sediment source survey and watershed analysis of the north fork of the Elk
River by June 1.
      Residents complained that the Elk River's 22-square-mile watershed
has been fouled by heavy logging in the past decade. "There is so much
sediment in the river that we can't drink the water, nor use it to irrigate
our apple orchards," said Kristi Wrigley, whose family has owned riverfront
property adjacent to Pacific Lumbers's southern Humboldt County timberlands
for nearly a century.


------------------------------------------------------------

      TRIAL DATE SET FOR PACIFIC LUMBER LOGGING VIOLATIONS

Humboldt County Judge Harold Neville set a trial date of March 25 for
Pacific Lumber's alleged violations to the Forest Practices Act.
      Many of you may remember that PL was convicted of criminal Forest
Practice Rules violations and placed on probation in July of 1997. Since
July, Pacific Lumber is charged with repeatedly violating their probation
and continuing to criminally break the law.
      At a pre-trial hearing February 18, Humboldt County Judge Marilyn
Miles made a veiled reference to what usually happens to criminals who
violate probation, but in the end granted Pacific Lumber more time to work
out a deal with the District Attorney. Apparently, such a deal was not
forthcoming, and on March 4 Judge Harold Neville set the whole matter for a
March 25 bench trial.


------------------------------------------------------------

      MAXXAM SLAPPS ENVIRONMENTALISTS

In an attempt to chill environmental opposition to its destructive logging
practices, Maxxam has asked a federal judge to allow it to recover almost
$700,000 in attorneys' fees and costs from the Environmental Protection
Information Center (EPIC) arising from the company's successful defense of
"salvage" logging practices that threatened endangered species. The
company's request took place on February 26 before U.S. District Court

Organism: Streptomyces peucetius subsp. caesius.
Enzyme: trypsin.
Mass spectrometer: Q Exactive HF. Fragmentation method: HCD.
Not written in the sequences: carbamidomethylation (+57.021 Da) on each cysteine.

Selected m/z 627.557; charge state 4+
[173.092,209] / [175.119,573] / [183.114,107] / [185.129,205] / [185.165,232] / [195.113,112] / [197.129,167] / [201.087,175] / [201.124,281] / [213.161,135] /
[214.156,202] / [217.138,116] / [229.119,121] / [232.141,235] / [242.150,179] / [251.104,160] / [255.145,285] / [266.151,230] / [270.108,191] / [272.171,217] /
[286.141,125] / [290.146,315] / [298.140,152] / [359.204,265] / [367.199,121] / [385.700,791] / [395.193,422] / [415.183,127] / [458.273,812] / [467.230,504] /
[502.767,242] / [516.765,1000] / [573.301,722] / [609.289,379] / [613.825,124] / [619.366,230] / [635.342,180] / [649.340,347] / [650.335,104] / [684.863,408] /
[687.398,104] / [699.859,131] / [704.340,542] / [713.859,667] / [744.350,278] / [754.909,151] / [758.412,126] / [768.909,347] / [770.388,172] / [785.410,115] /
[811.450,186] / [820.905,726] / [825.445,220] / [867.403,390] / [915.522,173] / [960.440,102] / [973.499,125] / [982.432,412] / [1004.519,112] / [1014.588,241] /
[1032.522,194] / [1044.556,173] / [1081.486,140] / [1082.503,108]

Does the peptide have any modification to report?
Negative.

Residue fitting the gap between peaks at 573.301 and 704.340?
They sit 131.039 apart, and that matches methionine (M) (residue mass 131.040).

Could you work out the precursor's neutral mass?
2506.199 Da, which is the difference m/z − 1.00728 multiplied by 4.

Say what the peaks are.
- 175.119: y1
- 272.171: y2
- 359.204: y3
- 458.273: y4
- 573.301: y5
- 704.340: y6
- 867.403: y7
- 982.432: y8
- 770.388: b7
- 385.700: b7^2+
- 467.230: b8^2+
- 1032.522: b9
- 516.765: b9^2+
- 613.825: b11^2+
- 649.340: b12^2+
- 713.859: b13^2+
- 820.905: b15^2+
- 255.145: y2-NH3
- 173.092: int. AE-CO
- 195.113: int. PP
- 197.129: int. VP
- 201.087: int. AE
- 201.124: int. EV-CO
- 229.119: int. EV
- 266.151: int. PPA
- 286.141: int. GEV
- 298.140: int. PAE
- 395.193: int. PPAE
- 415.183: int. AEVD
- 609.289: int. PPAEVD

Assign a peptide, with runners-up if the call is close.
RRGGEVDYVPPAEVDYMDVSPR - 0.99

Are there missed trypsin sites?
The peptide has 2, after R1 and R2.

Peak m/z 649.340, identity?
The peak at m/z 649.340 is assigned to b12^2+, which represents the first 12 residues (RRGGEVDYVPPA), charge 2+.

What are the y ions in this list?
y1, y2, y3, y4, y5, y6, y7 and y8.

Judge Louis Bechtle.
      Maxxam's "fee motion" stems from EPIC's attempt to prevent Pacific
Lumber from clearcutting northern spotted owl habitat and "salvage logging"
the ancient groves of Headwaters Forest under a Forest Practice Rules
exemption. Although the salvage operations were curtailed considerably
under threat of the lawsuit, EPIC ultimately lost the case.
      Pacific Lumber's motion, although not technically a "SLAPP" suit (or
Strategic Lawsuit Against Public Participation), is a blatant attempt to
silence EPIC and put an end to its groundbreaking legal work.
      To that end, Pacific Lumber has made the absurd claim that they have
significantly advanced interpretation of the Endangered Species Act by
winning the case. If the court rules in the company's favor, a chilling
message will be sent to all citizens and organizations who seek to enforce
federal laws through litigation.
      As anyone who has followed the Headwaters issue knows, litigation is
often the only way to convince otherwise reluctant agencies to uphold their
responsibilities. In the absence of such past successful litigation,
Headwaters itself might well have fallen by now.
      After hearing arguments from both sides regarding the motion, Judge
Bechtle took the matter under submission. A ruling is expected soon.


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As always, the Weekly Updates are archived chronologically on the website
at <http://www.headwatersforest.org/news/>, in case you'd like to refer